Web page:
If you would like to introduce garlic to your diet,
and are not used to eating garlic, introduce it very
slowly and observe your baby’s reaction. Take only 1 – 2
Cloves per day. These can be chopped or pressed through
a garlic press into any food after it has finished
cooking. Try it in vegetables, rice, grains, pulses,
salad sauce, spaghetti sauce, or other sauce.
Our culture does not encourage eating garlic, and
many people do not tolerate garlic well (or onions,
another food which is traditionally lactogenic). For
this reason, garlic is not recommended by the American
Herbal Product’s Association while breastfeeding except
under the guidance of a qualified herbalist. However, if
you do tolerate garlic there is no reason that you
should not benefit from it. Take garlic in moderation as
do mothers all over the world.
Caution: Do not combine with anticoagulants, as
garlic has blood-thinning actions.
Danger: Babies and small children should never be
given garlic in any form, whether fresh, dry, powdered
or in capsules, to chew, swallow, eat or suck on. Garlic
is highly caustic to delicate body tissues, and rubbing
it in one’s nose or eyes could be painful and dangerous.
Babies will benefit from the garlic a mother eats, and
that reaches him through her milk.
Ginger is helpful for the letdown and milk flow. Some
mothers benefit from drinking Ginger ale. Even
commercial Ginger ale is flavored with “natural
flavoring” that is real Ginger.
Warning: Do not use Ginger or Ginger ale in the early
postpartum if there was significant blood loss during
birth. Do not take Ginger immediately after birth due to
danger of hemorrhaging.
Caution: Ginger tends to compound and increase the
effects of medication being taken. Talk to your doctor
if you are taking medication, especially diabetic,
blood-thinning, or heart medicine.
Sources: You can find Ginger at your local grocery
store. Check out stores that sell Asian foods, health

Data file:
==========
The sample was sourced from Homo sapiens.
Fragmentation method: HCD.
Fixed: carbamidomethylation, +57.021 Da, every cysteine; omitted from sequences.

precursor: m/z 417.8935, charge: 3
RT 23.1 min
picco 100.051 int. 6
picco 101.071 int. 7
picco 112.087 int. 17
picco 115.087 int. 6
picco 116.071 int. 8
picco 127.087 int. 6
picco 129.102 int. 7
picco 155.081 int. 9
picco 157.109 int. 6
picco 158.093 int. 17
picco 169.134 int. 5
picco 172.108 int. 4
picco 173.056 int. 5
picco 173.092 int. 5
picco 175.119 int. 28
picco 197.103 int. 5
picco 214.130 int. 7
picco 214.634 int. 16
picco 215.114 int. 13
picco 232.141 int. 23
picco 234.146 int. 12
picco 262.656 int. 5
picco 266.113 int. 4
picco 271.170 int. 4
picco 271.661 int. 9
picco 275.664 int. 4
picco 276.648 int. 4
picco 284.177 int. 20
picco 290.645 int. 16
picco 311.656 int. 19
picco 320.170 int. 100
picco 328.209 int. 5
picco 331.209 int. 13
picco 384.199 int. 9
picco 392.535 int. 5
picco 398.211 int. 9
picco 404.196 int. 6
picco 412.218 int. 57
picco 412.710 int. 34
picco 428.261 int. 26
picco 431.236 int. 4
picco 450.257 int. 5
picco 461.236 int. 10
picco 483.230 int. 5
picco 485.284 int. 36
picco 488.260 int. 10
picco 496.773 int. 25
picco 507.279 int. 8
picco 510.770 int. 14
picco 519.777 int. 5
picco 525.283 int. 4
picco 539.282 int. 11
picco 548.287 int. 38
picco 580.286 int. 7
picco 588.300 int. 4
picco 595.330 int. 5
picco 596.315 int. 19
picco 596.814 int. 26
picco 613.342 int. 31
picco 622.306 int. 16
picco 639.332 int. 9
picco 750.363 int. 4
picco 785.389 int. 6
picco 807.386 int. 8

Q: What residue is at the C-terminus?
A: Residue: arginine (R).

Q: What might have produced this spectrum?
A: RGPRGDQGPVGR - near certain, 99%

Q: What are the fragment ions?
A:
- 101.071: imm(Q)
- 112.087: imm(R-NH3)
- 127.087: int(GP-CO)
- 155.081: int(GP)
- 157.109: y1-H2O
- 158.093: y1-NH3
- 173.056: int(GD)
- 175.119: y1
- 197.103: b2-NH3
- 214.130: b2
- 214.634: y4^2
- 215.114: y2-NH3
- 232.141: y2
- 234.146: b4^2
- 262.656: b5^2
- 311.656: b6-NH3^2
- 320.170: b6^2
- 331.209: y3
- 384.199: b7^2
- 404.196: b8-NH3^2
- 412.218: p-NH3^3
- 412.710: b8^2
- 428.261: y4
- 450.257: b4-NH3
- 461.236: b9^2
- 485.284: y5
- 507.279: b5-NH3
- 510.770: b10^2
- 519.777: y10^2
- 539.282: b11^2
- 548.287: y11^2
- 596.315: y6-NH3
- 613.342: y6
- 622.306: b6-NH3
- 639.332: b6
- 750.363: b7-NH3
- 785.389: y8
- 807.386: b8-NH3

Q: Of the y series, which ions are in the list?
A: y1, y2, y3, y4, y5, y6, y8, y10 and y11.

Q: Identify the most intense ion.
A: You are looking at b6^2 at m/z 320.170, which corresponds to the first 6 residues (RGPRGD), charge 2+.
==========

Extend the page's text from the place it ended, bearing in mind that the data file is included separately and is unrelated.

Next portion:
food stores, and on line.
Spices in your kitchen can be used to support milk
production. Try adding Marjoram and Basil to your meals,
and anise, dill or caraway. Black Pepper, taken in
moderation, is helpful.
This powdered yellow root gives curry its yellow
color and basic flavor. A potent anti-inflammatory and
antioxidant, turmeric is being studied in connection
with the prevention of Alzheimer’s disease, rheumatism,
and cancer. Turmeric has lactogenic properties and can
also be taken to help prevent inflammatory conditions.
One half teaspoon of turmeric a day may help prevent
inflammation in the breasts.
Caution: Some herbalists warn that pregnant women
should not use turmeric if they are at risk for
Oats (Avena Sativa)
The humble oat is one of our most nutritious foods,
and contains proteins, vitamins, minerals and trace
elements that nourish the nerves, support the metabolism
of fats, and uplift the spirit. In traditional medicine,
both the seed and the leaf—called oat-straw—are taken.
Oats are prescribed as a nervine tonic in the treatment
of nervous exhaustion. In Europe, women traditionally
take oats after birth. Oats are taken today in the US to
increase milk production, both as food and as a
supplement. Like other galactagogues, oats are
antidepressant, antispasmodic, and they increase
Allergy: Occasional. Persons sensitive to gluten in
wheat are frequently able to tolerate oats.
Dosage and Preparation:
Taking large dosages of oats is helpful in
kick-starting milk production.
Oatmeal can be taken for breakfast or an afternoon
Oat-straw is especially rich in minerals. It is
available as capsules or as an ingredient in so-called
“green-drinks.” Take as indicated on the package.
Fluid extract: 3 – 5 ml (15 – 35 drops), three times
Nutritional and Brewer's Yeast
Nutritional or brewer’s yeast frequently leads to a
significant boosts in a mothers’ milk supply. Mothers
sometimes say that they feel much more energetic and
emotionally balanced while taking yeast. This may signal
a lack of essential nutrients in their diet, in
particular, chromium, vitamin B complex, and especially
vitamin B12, found in some brands of fortified
nutritional yeast. Brewer’s and nutritional yeast also
contain protein and good levels of phytoestrogen.
Allergy: Persons who are allergic to yeast should
avoid these products.
Side-effects: Occasionally, mothers or babies become
gassy, more so with brewer’s yeast than nutritional
yeast. To be on the safe side, start with a small dosage
and slowly increase.
Sources: Vegetarian stores and health food stores.
Green foods are reputed to increase the fat content
of breastmilk. Some mothers supplement with chlorophyll.
So-called "green drinks" can be very helpful. Their
ingredients include barley-grass, alfalfa leaf,
spirulina, corellas, kelp, oat-straw and other herbs
with lactogenic and medicinal properties.
Caution: Chlorella, a common ingredient in commercial
green-drinks, is used by medical specialists to chelate
(remove) heavy metals from the body, especially mercury.
If not taken at the correct dosage, chlorella can lead